Water Valley Denmark aims to encourage collaboration and innovation within the Danish water sector and so increase export of technologies and help address global water challenges. Ulla Sparre, its chief executive, talks to Erika Yarrow-Soden.
Ulla Sparre recently became the first chief executive of Water Valley Denmark having been headhunted two years prior to that to lead its precursor, the Danish Water Cluster. With a background as an engineer in manufacturing management in the brewing industry, she had been working more recently in innovation and project management as a consultant for big Danish companies and some of the country’s water utilities.
“I think they hired me for my skills in innovation management and facilitating dialogue between different stakeholders,” says Sparre.
“I have a curiosity for new technology and emerging technologies, so I am always looking into how we can do things differently using new technologies, such as virtual reality technology, for example.
The case for combining forces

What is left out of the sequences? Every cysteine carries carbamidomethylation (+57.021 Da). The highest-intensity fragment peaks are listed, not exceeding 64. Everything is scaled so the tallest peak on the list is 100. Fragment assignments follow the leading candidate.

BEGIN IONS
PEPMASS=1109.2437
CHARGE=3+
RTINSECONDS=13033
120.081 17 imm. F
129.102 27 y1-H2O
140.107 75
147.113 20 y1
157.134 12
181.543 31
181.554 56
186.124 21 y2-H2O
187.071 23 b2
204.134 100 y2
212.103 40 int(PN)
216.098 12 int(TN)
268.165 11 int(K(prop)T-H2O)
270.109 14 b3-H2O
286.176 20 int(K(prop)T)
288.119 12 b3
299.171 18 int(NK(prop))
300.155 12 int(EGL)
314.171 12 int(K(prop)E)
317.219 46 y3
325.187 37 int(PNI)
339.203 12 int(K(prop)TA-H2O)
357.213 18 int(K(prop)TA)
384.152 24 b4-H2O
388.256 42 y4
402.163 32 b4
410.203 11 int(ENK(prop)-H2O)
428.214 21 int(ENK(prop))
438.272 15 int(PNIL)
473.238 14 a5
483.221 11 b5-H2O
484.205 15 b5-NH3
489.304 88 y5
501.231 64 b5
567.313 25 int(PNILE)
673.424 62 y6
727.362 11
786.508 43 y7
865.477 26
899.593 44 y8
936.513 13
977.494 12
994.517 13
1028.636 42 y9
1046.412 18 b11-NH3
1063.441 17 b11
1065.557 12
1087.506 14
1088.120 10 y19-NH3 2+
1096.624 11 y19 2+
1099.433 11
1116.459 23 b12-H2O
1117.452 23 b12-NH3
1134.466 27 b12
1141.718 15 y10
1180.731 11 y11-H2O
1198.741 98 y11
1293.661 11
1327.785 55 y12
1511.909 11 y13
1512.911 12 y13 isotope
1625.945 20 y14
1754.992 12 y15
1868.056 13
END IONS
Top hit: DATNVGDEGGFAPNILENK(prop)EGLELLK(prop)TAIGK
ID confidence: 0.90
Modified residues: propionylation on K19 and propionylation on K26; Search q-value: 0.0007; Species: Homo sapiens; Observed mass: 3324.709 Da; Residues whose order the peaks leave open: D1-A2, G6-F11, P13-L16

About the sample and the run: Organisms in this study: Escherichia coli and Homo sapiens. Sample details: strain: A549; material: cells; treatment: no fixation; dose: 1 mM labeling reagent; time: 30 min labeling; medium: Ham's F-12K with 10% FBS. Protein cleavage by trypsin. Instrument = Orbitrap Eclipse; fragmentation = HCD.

“Denmark has been leading on some aspects of water technology for a number of years. We are very proud of our wastewater systems and our clean drinking water supply. We have a lot of knowledge and some very good universities and researchers.
“Danish technology has a lot to offer the world, but we haven’t been good at telling the story as a combined sector. We thought that if we joined forces, we could stand better in the world and tell the story about Danish water solutions.
“At Water Valley Denmark we are working with utilities, businesses and universities to facilitate innovation. We are also looking at the world’s most pressing water challenges and working with stakeholders to find solutions.
Breaking down barriers
“When you have collaboration between organisations, technical teams are often very open and willing to share ideas. But business development teams can be more cautious, needing to have detailed information around ownership of data and patent rights. So, we still have discussions about how far we can go with regards to working jointly and respecting each company’s need for profit.
“Ten years ago, all the utilities in Denmark were privatised, meaning that they are still owned by the municipalities. They are hybrid organisations because they are run as private businesses but still have public obligations. This means that businesses and utilities are sometimes competing with each other. Therefore, we may have to discuss when it is most beneficial to compete and when it is better to collaborate.
“Ownership of a project often requires discussion. We are currently working on a very big data project, and we are seeing that the ownership of data is going to be a very long discussion.